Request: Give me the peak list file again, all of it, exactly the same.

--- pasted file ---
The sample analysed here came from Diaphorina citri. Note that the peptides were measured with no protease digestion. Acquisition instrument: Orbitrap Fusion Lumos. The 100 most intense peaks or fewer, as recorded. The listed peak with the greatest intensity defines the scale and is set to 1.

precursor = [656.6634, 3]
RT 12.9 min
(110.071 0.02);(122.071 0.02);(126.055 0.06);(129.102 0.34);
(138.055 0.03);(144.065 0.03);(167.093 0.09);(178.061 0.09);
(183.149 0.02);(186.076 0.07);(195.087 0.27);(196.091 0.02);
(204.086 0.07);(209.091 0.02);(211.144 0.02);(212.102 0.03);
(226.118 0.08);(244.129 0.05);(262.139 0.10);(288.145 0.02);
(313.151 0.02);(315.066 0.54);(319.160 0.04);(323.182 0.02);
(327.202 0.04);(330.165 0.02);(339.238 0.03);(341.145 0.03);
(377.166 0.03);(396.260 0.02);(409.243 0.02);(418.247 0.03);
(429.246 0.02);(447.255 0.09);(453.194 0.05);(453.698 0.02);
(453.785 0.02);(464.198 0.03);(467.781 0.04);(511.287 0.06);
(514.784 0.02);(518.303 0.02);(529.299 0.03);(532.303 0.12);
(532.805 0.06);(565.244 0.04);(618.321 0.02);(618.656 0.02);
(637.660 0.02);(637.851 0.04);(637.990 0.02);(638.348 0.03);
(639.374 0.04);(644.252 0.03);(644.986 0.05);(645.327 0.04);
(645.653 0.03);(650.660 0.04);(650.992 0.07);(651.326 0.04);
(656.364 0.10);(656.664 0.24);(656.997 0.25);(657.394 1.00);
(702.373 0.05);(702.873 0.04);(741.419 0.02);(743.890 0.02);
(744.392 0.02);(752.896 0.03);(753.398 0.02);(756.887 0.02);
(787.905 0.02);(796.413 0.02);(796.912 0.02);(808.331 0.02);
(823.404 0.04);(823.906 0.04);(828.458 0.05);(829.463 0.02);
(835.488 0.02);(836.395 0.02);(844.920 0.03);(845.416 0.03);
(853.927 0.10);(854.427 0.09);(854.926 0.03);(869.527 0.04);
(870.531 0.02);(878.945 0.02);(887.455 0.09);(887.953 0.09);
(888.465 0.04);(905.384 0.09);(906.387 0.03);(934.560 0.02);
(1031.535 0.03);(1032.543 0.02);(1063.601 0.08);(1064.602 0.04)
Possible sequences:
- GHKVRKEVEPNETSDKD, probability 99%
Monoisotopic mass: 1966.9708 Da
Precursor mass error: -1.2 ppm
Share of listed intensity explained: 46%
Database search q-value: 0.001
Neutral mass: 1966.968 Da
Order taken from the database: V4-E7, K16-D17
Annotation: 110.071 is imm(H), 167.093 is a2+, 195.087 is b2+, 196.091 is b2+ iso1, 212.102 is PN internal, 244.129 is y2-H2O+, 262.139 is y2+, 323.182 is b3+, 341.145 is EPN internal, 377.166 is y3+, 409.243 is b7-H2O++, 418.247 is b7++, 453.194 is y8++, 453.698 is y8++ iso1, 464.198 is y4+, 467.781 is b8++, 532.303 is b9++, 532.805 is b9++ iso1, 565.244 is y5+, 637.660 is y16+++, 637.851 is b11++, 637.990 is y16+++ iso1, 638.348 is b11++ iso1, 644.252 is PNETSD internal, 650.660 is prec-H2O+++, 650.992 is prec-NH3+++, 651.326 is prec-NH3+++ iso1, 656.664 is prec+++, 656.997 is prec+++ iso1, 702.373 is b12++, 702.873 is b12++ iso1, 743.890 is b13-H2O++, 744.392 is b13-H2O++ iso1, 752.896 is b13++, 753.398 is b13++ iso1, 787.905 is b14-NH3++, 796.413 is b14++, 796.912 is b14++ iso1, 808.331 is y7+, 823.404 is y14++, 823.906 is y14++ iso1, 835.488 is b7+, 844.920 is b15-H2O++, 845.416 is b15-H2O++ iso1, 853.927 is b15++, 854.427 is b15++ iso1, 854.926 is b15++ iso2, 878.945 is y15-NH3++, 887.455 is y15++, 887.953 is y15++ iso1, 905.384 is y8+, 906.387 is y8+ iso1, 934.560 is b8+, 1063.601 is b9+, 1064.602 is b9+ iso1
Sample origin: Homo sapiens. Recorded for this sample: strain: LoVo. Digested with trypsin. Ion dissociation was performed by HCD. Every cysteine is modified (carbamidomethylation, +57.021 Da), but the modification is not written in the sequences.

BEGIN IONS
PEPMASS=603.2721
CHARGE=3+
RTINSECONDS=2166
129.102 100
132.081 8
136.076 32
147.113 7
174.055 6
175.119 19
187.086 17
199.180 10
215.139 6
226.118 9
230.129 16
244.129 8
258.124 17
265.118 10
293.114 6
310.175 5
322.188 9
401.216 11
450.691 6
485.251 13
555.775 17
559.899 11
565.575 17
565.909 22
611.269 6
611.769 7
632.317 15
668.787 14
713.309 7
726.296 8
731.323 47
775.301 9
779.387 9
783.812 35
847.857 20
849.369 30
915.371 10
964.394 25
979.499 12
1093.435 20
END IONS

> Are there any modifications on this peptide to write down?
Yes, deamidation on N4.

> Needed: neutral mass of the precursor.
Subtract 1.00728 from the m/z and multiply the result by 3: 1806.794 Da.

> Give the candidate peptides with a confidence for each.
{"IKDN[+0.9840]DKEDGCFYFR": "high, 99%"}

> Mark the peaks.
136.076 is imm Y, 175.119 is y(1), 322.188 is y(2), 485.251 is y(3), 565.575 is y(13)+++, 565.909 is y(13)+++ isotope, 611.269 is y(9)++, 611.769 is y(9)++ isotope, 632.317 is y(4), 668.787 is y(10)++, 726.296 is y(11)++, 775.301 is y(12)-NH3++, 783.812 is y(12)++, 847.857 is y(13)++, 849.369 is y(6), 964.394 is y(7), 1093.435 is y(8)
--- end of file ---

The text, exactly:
The sample analysed here came from Diaphorina citri. Note that the peptides were measured with no protease digestion. Acquisition instrument: Orbitrap Fusion Lumos. The 100 most intense peaks or fewer, as recorded. The listed peak with the greatest intensity defines the scale and is set to 1.

precursor = [656.6634, 3]
RT 12.9 min
(110.071 0.02);(122.071 0.02);(126.055 0.06);(129.102 0.34);
(138.055 0.03);(144.065 0.03);(167.093 0.09);(178.061 0.09);
(183.149 0.02);(186.076 0.07);(195.087 0.27);(196.091 0.02);
(204.086 0.07);(209.091 0.02);(211.144 0.02);(212.102 0.03);
(226.118 0.08);(244.129 0.05);(262.139 0.10);(288.145 0.02);
(313.151 0.02);(315.066 0.54);(319.160 0.04);(323.182 0.02);
(327.202 0.04);(330.165 0.02);(339.238 0.03);(341.145 0.03);
(377.166 0.03);(396.260 0.02);(409.243 0.02);(418.247 0.03);
(429.246 0.02);(447.255 0.09);(453.194 0.05);(453.698 0.02);
(453.785 0.02);(464.198 0.03);(467.781 0.04);(511.287 0.06);
(514.784 0.02);(518.303 0.02);(529.299 0.03);(532.303 0.12);
(532.805 0.06);(565.244 0.04);(618.321 0.02);(618.656 0.02);
(637.660 0.02);(637.851 0.04);(637.990 0.02);(638.348 0.03);
(639.374 0.04);(644.252 0.03);(644.986 0.05);(645.327 0.04);
(645.653 0.03);(650.660 0.04);(650.992 0.07);(651.326 0.04);
(656.364 0.10);(656.664 0.24);(656.997 0.25);(657.394 1.00);
(702.373 0.05);(702.873 0.04);(741.419 0.02);(743.890 0.02);
(744.392 0.02);(752.896 0.03);(753.398 0.02);(756.887 0.02);
(787.905 0.02);(796.413 0.02);(796.912 0.02);(808.331 0.02);
(823.404 0.04);(823.906 0.04);(828.458 0.05);(829.463 0.02);
(835.488 0.02);(836.395 0.02);(844.920 0.03);(845.416 0.03);
(853.927 0.10);(854.427 0.09);(854.926 0.03);(869.527 0.04);
(870.531 0.02);(878.945 0.02);(887.455 0.09);(887.953 0.09);
(888.465 0.04);(905.384 0.09);(906.387 0.03);(934.560 0.02);
(1031.535 0.03);(1032.543 0.02);(1063.601 0.08);(1064.602 0.04)
Possible sequences:
- GHKVRKEVEPNETSDKD, probability 99%
Monoisotopic mass: 1966.9708 Da
Precursor mass error: -1.2 ppm
Share of listed intensity explained: 46%
Database search q-value: 0.001
Neutral mass: 1966.968 Da
Order taken from the database: V4-E7, K16-D17
Annotation: 110.071 is imm(H), 167.093 is a2+, 195.087 is b2+, 196.091 is b2+ iso1, 212.102 is PN internal, 244.129 is y2-H2O+, 262.139 is y2+, 323.182 is b3+, 341.145 is EPN internal, 377.166 is y3+, 409.243 is b7-H2O++, 418.247 is b7++, 453.194 is y8++, 453.698 is y8++ iso1, 464.198 is y4+, 467.781 is b8++, 532.303 is b9++, 532.805 is b9++ iso1, 565.244 is y5+, 637.660 is y16+++, 637.851 is b11++, 637.990 is y16+++ iso1, 638.348 is b11++ iso1, 644.252 is PNETSD internal, 650.660 is prec-H2O+++, 650.992 is prec-NH3+++, 651.326 is prec-NH3+++ iso1, 656.664 is prec+++, 656.997 is prec+++ iso1, 702.373 is b12++, 702.873 is b12++ iso1, 743.890 is b13-H2O++, 744.392 is b13-H2O++ iso1, 752.896 is b13++, 753.398 is b13++ iso1, 787.905 is b14-NH3++, 796.413 is b14++, 796.912 is b14++ iso1, 808.331 is y7+, 823.404 is y14++, 823.906 is y14++ iso1, 835.488 is b7+, 844.920 is b15-H2O++, 845.416 is b15-H2O++ iso1, 853.927 is b15++, 854.427 is b15++ iso1, 854.926 is b15++ iso2, 878.945 is y15-NH3++, 887.455 is y15++, 887.953 is y15++ iso1, 905.384 is y8+, 906.387 is y8+ iso1, 934.560 is b8+, 1063.601 is b9+, 1064.602 is b9+ iso1
Sample origin: Homo sapiens. Recorded for this sample: strain: LoVo. Digested with trypsin. Ion dissociation was performed by HCD. Every cysteine is modified (carbamidomethylation, +57.021 Da), but the modification is not written in the sequences.

BEGIN IONS
PEPMASS=603.2721
CHARGE=3+
RTINSECONDS=2166
129.102 100
132.081 8
136.076 32
147.113 7
174.055 6
175.119 19
187.086 17
199.180 10
215.139 6
226.118 9
230.129 16
244.129 8
258.124 17
265.118 10
293.114 6
310.175 5
322.188 9
401.216 11
450.691 6
485.251 13
555.775 17
559.899 11
565.575 17
565.909 22
611.269 6
611.769 7
632.317 15
668.787 14
713.309 7
726.296 8
731.323 47
775.301 9
779.387 9
783.812 35
847.857 20
849.369 30
915.371 10
964.394 25
979.499 12
1093.435 20
END IONS

> Are there any modifications on this peptide to write down?
Yes, deamidation on N4.

> Needed: neutral mass of the precursor.
Subtract 1.00728 from the m/z and multiply the result by 3: 1806.794 Da.

> Give the candidate peptides with a confidence for each.
{"IKDN[+0.9840]DKEDGCFYFR": "high, 99%"}

> Mark the peaks.
136.076 is imm Y, 175.119 is y(1), 322.188 is y(2), 485.251 is y(3), 565.575 is y(13)+++, 565.909 is y(13)+++ isotope, 611.269 is y(9)++, 611.769 is y(9)++ isotope, 632.317 is y(4), 668.787 is y(10)++, 726.296 is y(11)++, 775.301 is y(12)-NH3++, 783.812 is y(12)++, 847.857 is y(13)++, 849.369 is y(6), 964.394 is y(7), 1093.435 is y(8)